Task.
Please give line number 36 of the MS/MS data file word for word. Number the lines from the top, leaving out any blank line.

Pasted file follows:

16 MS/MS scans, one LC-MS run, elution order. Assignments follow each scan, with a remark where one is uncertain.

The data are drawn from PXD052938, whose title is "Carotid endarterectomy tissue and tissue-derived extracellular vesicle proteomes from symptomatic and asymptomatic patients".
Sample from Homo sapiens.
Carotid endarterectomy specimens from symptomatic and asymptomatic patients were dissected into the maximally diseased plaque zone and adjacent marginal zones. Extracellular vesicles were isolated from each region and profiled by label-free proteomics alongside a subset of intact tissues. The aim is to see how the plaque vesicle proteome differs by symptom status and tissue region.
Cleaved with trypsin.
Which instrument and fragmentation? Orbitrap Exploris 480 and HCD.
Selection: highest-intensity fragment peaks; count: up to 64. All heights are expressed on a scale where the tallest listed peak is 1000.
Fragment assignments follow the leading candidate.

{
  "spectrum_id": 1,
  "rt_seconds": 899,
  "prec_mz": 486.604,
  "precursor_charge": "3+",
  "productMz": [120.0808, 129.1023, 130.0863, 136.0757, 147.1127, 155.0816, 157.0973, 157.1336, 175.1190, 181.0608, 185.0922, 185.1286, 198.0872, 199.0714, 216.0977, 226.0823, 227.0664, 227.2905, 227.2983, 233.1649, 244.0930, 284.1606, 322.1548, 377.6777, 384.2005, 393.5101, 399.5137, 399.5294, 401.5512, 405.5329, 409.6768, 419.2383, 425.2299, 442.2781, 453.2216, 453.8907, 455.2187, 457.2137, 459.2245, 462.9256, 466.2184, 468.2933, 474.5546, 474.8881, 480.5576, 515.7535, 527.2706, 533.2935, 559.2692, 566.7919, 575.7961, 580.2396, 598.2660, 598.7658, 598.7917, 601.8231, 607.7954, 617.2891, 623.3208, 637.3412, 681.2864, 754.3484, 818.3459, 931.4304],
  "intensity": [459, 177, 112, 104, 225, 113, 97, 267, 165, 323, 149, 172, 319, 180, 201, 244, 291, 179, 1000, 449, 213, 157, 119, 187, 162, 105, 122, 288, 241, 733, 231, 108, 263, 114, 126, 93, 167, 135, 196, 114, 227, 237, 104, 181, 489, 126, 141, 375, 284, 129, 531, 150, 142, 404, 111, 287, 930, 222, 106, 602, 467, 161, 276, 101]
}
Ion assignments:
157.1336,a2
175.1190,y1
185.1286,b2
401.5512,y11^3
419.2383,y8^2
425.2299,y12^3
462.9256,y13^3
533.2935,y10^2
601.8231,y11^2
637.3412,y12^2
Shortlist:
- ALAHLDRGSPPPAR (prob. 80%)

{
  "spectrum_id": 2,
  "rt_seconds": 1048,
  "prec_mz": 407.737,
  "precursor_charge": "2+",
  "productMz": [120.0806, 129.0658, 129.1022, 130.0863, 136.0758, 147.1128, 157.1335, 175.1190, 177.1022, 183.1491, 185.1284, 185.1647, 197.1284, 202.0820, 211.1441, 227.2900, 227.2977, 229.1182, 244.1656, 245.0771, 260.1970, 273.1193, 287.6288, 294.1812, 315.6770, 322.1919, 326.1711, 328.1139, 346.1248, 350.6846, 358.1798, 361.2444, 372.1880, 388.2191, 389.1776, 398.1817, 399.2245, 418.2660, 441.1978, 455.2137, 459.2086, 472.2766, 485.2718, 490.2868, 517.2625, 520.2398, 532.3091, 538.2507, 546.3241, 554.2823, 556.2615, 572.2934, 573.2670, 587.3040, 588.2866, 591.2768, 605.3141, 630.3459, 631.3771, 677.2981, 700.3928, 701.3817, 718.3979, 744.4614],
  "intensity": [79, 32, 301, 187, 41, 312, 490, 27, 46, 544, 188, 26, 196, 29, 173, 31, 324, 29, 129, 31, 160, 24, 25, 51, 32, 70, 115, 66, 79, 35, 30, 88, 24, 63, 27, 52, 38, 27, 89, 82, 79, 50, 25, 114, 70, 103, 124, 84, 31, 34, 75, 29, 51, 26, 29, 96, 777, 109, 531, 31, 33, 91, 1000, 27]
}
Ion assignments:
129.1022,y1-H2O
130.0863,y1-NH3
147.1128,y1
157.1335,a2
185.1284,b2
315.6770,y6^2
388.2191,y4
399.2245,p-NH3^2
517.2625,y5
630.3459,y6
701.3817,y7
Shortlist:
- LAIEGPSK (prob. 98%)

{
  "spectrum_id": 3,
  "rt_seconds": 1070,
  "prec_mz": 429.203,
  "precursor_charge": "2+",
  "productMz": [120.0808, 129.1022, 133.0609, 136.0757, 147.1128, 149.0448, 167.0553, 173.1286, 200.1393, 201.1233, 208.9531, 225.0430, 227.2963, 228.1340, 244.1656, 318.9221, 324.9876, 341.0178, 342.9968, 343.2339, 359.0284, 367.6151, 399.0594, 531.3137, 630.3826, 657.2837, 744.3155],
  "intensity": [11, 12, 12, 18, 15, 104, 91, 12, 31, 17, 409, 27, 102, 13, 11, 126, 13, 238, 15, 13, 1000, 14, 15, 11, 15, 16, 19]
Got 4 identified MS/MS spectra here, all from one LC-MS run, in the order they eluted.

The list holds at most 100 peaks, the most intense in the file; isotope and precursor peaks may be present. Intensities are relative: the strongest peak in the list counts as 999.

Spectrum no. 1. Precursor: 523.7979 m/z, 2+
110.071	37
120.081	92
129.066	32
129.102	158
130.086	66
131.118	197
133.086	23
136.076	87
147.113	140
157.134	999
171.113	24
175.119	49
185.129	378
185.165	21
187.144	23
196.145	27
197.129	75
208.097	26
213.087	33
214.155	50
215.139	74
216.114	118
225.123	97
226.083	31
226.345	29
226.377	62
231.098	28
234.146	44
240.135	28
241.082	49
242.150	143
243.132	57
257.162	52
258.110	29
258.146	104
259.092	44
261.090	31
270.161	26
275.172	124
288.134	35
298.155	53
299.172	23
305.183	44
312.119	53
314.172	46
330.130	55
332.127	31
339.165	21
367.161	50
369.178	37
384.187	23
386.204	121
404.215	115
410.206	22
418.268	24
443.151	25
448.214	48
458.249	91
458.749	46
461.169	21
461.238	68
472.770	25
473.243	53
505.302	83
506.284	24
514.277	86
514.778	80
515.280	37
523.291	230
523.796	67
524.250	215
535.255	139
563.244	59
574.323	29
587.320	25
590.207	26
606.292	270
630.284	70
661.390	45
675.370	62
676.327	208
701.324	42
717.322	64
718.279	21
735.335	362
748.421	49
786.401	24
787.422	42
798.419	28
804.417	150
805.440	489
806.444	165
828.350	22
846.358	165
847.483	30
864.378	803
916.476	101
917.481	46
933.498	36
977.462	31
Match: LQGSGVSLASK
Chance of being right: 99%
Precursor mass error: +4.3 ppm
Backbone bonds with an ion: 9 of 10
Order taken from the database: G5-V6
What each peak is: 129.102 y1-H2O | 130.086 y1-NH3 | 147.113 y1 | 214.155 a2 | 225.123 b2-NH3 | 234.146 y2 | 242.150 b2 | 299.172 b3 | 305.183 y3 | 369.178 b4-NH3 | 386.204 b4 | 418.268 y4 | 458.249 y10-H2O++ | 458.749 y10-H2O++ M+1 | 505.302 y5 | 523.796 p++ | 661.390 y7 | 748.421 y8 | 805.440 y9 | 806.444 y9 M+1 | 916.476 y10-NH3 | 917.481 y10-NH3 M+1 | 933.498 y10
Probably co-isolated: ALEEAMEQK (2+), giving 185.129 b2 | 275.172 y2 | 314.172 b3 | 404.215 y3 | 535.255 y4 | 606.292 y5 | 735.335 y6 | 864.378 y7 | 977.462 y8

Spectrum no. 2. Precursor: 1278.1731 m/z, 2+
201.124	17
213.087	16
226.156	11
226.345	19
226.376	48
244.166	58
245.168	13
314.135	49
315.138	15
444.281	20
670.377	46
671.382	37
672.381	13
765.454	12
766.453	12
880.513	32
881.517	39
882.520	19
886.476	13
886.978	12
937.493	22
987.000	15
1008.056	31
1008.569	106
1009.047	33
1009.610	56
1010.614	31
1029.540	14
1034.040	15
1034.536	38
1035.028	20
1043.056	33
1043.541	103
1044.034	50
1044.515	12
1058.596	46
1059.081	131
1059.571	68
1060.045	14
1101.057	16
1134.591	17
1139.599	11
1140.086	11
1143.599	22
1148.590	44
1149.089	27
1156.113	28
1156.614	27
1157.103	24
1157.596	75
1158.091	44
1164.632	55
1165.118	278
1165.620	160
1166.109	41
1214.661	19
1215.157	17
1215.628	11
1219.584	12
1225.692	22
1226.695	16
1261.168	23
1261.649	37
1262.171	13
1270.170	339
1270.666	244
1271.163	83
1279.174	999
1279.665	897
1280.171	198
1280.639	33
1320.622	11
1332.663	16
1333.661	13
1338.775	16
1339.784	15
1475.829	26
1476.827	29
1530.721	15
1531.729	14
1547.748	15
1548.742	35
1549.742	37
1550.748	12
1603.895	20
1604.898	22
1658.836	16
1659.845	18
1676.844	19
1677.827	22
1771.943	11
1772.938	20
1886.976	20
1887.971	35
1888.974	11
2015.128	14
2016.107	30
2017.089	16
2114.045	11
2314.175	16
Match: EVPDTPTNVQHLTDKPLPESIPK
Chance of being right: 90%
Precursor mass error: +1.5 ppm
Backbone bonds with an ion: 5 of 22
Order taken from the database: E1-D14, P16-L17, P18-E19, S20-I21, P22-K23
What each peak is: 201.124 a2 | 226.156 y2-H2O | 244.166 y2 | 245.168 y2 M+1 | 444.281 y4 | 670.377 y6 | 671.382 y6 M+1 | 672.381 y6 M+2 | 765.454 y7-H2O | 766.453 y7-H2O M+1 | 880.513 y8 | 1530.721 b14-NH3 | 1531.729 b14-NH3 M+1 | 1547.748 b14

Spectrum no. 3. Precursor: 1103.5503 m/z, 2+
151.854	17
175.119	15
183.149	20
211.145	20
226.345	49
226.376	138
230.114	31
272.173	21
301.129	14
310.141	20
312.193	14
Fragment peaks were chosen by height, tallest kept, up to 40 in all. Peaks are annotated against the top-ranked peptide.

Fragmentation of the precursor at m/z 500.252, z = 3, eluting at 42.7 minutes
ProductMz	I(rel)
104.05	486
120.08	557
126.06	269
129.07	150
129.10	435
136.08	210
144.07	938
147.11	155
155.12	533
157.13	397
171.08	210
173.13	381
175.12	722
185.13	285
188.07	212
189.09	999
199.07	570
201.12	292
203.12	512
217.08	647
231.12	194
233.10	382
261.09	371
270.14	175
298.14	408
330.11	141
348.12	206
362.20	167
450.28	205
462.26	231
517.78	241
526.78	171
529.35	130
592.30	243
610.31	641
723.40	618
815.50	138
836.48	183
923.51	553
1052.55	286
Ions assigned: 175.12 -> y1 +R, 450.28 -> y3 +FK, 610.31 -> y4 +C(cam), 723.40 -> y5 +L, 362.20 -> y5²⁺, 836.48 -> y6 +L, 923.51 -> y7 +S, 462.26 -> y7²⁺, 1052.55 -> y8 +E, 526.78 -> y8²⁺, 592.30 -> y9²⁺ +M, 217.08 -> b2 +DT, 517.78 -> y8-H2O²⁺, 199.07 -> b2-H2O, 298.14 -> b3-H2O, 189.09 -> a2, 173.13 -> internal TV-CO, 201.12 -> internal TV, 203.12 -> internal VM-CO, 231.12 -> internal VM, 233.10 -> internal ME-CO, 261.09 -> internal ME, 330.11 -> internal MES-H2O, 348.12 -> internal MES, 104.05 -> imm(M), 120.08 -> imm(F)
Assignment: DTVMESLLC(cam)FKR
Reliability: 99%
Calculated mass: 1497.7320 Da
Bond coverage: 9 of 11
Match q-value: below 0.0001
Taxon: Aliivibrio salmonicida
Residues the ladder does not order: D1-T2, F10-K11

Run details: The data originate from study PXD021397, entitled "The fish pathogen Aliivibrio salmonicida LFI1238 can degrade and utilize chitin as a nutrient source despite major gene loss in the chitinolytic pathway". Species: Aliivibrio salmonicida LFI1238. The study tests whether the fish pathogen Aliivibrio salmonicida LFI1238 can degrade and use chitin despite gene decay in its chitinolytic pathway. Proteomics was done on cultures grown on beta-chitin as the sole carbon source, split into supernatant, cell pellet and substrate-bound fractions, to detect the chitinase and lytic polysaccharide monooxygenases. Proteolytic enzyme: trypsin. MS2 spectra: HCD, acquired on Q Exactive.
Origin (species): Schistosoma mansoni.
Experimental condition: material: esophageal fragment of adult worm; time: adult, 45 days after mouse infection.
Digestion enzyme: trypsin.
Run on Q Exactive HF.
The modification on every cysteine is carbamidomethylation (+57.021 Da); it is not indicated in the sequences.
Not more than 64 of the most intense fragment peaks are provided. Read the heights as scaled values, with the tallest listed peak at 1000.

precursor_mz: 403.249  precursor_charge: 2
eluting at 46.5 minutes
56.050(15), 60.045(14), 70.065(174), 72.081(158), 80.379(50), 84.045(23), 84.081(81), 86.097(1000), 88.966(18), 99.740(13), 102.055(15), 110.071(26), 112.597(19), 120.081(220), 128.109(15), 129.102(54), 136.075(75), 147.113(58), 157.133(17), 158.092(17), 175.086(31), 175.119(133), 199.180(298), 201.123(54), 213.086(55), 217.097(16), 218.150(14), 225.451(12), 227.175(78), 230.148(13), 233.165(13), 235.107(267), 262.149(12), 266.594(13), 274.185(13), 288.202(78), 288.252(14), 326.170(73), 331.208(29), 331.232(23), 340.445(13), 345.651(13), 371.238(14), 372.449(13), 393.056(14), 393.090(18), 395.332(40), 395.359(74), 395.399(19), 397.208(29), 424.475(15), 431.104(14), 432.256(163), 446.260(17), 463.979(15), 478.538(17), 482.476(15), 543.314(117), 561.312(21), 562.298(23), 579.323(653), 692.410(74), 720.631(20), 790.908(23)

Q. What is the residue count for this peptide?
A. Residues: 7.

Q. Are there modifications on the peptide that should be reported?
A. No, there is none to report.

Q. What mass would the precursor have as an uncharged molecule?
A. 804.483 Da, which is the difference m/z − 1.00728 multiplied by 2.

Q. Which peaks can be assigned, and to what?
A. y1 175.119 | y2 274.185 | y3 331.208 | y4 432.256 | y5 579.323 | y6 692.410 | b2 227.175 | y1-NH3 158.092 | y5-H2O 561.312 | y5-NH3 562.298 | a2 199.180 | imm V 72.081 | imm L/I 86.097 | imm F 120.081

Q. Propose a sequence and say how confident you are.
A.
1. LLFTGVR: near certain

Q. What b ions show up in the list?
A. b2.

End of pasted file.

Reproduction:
  "intensity": [79, 32, 301, 187, 41, 312, 490, 27, 46, 544, 188, 26, 196, 29, 173, 31, 324, 29, 129, 31, 160, 24, 25, 51, 32, 70, 115, 66, 79, 35, 30, 88, 24, 63, 27, 52, 38, 27, 89, 82, 79, 50, 25, 114, 70, 103, 124, 84, 31, 34, 75, 29, 51, 26, 29, 96, 777, 109, 531, 31, 33, 91, 1000, 27]